Discover how to help the sales and production departments work together successfully.
By Terry Combs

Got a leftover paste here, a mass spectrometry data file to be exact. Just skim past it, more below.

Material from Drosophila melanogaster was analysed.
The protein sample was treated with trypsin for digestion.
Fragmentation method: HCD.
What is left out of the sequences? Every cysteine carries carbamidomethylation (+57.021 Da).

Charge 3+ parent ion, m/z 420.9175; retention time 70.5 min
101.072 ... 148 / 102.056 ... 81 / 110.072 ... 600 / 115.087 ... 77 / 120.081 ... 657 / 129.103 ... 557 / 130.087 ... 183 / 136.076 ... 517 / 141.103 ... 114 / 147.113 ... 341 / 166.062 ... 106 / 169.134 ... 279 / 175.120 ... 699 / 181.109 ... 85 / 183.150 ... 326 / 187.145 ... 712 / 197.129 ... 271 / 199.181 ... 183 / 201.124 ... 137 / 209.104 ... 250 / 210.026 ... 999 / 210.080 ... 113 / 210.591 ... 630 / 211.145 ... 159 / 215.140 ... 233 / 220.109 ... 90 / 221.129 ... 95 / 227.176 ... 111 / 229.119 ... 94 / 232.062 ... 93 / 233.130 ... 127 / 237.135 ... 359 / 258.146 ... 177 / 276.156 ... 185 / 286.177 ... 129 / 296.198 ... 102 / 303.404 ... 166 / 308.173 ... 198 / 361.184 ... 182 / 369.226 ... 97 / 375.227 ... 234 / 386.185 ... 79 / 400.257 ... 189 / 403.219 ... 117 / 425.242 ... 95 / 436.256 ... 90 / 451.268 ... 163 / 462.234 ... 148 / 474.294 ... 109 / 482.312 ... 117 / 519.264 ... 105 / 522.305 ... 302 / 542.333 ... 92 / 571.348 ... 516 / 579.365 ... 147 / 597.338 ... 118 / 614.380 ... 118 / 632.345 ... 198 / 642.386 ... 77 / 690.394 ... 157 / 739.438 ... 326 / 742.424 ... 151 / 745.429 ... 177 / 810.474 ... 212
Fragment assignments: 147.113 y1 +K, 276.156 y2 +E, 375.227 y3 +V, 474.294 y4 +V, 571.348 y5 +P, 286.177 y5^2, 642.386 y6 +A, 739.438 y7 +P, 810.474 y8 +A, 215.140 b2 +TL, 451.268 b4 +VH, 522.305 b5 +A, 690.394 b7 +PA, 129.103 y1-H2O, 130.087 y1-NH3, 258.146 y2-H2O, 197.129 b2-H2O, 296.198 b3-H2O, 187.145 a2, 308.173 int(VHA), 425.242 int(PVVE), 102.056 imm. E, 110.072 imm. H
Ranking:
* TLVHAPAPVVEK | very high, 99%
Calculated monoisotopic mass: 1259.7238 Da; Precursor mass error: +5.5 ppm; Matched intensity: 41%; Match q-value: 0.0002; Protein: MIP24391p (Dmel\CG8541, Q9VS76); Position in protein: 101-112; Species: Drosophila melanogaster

For those who haven't seen the news lately and aren't familiar with DMZ, it stands for the demilitarized zone between two formerly (and potentially) warring countries. An example is the DMZ between North Korea and South Korea. A place of edgy peace and suspicion, the DMZ is the no man's land between two groups with a common heritage, but with vastly divergent philosophical and political ideologies. Within our screen-printing companies, we all should have similar goals and purposes. But in reality, this isn't always the case. While we should have the same philosophies and ideologies (doesn't the corporate mission statement say so?), more often than not we come from different directions. And in the middle, we create an unsteady peace in our own self-imposed DMZ, where conflict can erupt between departments at any time. The warring parties generally are production and sales, whose employees believe the other camp is operating under false pretenses and has an ulterior motive. Each side sees itself as the target of a secret plot in which one department undermines the other in order to advance its own noble effort for making the company profitable. I've worked on both sides of this barbed-wire fence, so I feel qualified and justified in throwing a few stones in both directions. There certainly are other departments that impact the profitability and productivity of your company, but sales and production have the strongest influence on your bottom line. They also have the greatest differences in perspective. While other departments seem to coexist in peace, sales and production are historical enemies in the screen-printing environment. The sales perspective "We, in sales, have the company's best interest in mind at all times. Without us, there would be no income to pay production-personnel salaries." You may have heard those words in your company, and they are true. The sales department does bring the orders to the table that feed production and eventually pay to feed all the families of the entire staff. But, if given the opportunity, sales reps will push the envelope on what they can and cannot do and offer. Whether it's unreasonable time constraints or unrealistic printing requests, sales reps will offer as much as they feel they can get away with to close a sale. It's the nature of the beast. When a customer makes an out-of-the-ordinary request, my instinct is to take the order, then see if there's a way we can make it happen. The production perspective "We, in production, have the company's best interest in mind at all times. Without us, there would be no product going out the door to pay those sales-rep commissions." These words are likewise true. Production personnel do the physical work of the company. And when a sales rep takes the double-secret-super-rush-order, it's actually the production crew's work on a Saturday morning that gets it out the door. You're not likely to see the sales rep there unloading shirts. Sales reps may say, "I'll come in and help if you want," but the offer is usually hollow. Most production staff would say that sales reps are not much help on the production floor anyway. Peace talks The following sections describe the main points of contention between production and sales departments and offer suggestions for reducing conflicts and misunderstandings between the groups: The other side is not the enemy Don't foster an atmosphere that supports, encourages, or even allows production and sales people to perceive one another as enemies. I've seen it from owners and managers with even the best intentions. We managers often judge these attitudes, but we're oblivious to the fact that all the signals actually come from us. Our opinions about one side or the other may not come out consciously, but they're certainly communicated in other ways. As I've written in this column many times, a company's attitudes come not from the bottom, but from the top. So conquer your own enemies, and the war below you in the hierarchy of your company will evaporate. Contributing to this adversarial attitude is the habit of allowing for a rush-order atmosphere in your shop. In our effort to be honest, we all must understand that the nature of this business involves some level of rush-order processing. The difference is in not assuming that production staff are available for overtime work on a daily or weekly basis. When processing a special-request order during extra hours becomes the rule rather than the exception, then you've built an atmosphere of resentment. Working overtime can quickly become the assumed mode of operation by management and sales. Working overtime suddenly feels to production like they're being taken advantage of, rather than making a sacrifice and contribution for the greater good of the entire company. The unreasonable promise Sometimes it really is necessary to process an order even when there is realistically no time left to fill the order. The solution can be fairly simple. Build time into your schedule up front for rush orders and special requests from your best customers. Accept the fact that these orders are as much a part of your business as ordering squeegees and screens. When I schedule production, I block out 80% of the time, then save 20% of that time for the week before the next scheduled production week. This extra time is beneficial in three ways: 1. It is useful for sales reps to use for genuine rush orders and special requests from your best customers (at management's discretion). You have to be prudent with this time, or sales reps will begin to take advantage of it. I suggest establishing a quota allowance per rep, per month. For instance, you may decide that your sales reps get three rush orders or four hours of production each month for rush orders. 2. It can be used for catching up on production lost to any downtime in the previous weeks. 3. It can help you complete upcoming orders and to actually get ahead of the game. Adherence to a good schedule can make this work. Have you ever even dreamed of calling customers to say an order is ready four days early? The only other way sales reps can push an order through the process is to rearrange the schedule. Give sales reps the option of moving one of their own orders further back in the schedule to make room for their special request. That usually gets their attention. Show them the schedule and explain one more time how it works. You might say, "This many machines and that many hours in the day allow for this amount of production capability. And no, we don't have a regular crew scheduled for Saturdays. It only seems that way." Doing the real work When you begin to hear rumblings and grumblings such as, "We do the real work around here," it's usually not about the work at all. It's a crew of hot and ink-stained workers who feel under-appreciated. And it's hard to blame them when they are working an extra two hours to finish a rush order while watching the sales reps close up shop and turn their lights off one by one, on schedule, at 4:55. The 20% extra time worked into the production schedule will help in this situation, but some interaction between departments will help even more. For the most part, the people involved in sales and the people who do production work are really from different worlds. But that doesn't mean there has to be a belligerent class war going on in your company. I've employed sales reps who are beloved on the production floor, and others who are despised. And by contrast, I've had production workers who are the go-to guys because the sales department feels comfortable and confident when working with them. I've also had production workers that cause sales reps to cower in fear in their presence. The truly belligerent employees have no place in either department for the greater good of your company. Putting up with the turmoil such an employee causes--even if he is a great sales rep or she is a great press operator--is rarely worth the pain and suffering of the rest of your staff. Most other ill feelings between departments stem from ignorance and resentment because of the impression of having to give more than an equal share in this necessary relationship. These feelings can materialize on both sides of the fence. Here's a long-term solution. At the next company meeting, ask representatives from various departments to stand up and explain their jobs in detail. And when I say explain, I don't mean, "I get out of the car and show my samples, " or, "I expose the screen and put it on the press." Ask them to discuss specific job details and concerns. For example, the sales rep might talk about dealing with a particular customer, the demands made by the customer, and the importance of the customer to your company. The rep could talk about the competition that waits in the lobby after each presentation, the difficulty he or she faces when an order arrives late, or the difficulty faced when weighing what to agree to and not to agree to when facing a customer. Sales reps also can discuss the pressures of meeting sales quotas. The production worker may talk about the necessary steps in changing a production schedule to accommodate an extra order or the time involved in exposing different screens. This individual might mention the lost time in getting together with staff from the art, screen-preparation, ink-mixing, and purchasing and receiving departments to make sure a change can be made and actually accomplished with the least amount of disruption to the normal production schedule. Production employees also talk about the reality of the disruption caused by even the smallest change, even with the most willing participation of all involved. Make sure these job explanations are positive learning experiences and not the opportunity to launch a missile at the DMZ. I guarantee that everyone will learn something, and you will hear your employees say things like, "I had no idea what was involved in that." The DMZ may always be there to some extent in our shops. But you can make the peace more stable and long-term with a little effort and planning.